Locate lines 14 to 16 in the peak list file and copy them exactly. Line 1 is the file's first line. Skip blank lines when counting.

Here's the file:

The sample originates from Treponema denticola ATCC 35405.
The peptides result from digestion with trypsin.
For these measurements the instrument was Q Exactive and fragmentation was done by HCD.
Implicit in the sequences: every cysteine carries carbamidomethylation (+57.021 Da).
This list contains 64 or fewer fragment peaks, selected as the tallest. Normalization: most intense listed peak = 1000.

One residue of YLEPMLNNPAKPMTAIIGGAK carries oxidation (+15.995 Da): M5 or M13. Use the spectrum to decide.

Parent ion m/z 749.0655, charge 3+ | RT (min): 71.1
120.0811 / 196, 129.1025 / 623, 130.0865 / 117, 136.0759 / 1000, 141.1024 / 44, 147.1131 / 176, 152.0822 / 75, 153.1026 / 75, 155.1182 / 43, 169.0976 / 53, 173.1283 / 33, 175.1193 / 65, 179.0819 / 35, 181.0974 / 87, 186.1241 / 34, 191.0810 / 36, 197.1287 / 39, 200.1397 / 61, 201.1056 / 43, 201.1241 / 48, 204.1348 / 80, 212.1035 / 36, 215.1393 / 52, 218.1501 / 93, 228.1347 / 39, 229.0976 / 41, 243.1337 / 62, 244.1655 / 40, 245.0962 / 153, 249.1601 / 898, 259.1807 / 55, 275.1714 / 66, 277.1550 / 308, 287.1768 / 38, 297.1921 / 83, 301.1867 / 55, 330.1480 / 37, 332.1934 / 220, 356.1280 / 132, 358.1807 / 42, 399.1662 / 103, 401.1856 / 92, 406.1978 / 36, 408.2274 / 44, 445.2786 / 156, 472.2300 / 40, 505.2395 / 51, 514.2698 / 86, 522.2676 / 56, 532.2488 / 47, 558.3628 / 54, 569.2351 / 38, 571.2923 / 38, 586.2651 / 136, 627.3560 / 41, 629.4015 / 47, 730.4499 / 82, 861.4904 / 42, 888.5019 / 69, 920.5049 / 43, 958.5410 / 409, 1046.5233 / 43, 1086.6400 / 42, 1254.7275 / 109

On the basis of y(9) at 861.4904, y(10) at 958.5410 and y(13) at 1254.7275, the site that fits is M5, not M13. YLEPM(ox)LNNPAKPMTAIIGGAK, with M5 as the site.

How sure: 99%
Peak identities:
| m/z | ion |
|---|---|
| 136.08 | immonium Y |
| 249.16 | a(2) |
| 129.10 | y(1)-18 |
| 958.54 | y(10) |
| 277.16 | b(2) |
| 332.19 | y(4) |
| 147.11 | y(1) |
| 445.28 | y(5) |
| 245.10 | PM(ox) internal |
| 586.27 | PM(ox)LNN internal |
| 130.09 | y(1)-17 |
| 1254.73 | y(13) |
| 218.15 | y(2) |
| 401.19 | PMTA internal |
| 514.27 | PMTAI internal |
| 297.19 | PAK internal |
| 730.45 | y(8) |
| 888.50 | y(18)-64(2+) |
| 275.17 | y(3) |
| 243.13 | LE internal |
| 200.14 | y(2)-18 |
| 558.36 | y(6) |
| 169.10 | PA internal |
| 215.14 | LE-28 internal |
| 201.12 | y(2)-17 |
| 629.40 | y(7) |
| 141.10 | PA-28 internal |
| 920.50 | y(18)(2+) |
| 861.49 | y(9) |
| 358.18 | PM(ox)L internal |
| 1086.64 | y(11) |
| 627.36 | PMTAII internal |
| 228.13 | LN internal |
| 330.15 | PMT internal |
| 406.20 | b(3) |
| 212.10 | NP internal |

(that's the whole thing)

| 136.08 | immonium Y |
| 249.16 | a(2) |
| 129.10 | y(1)-18 |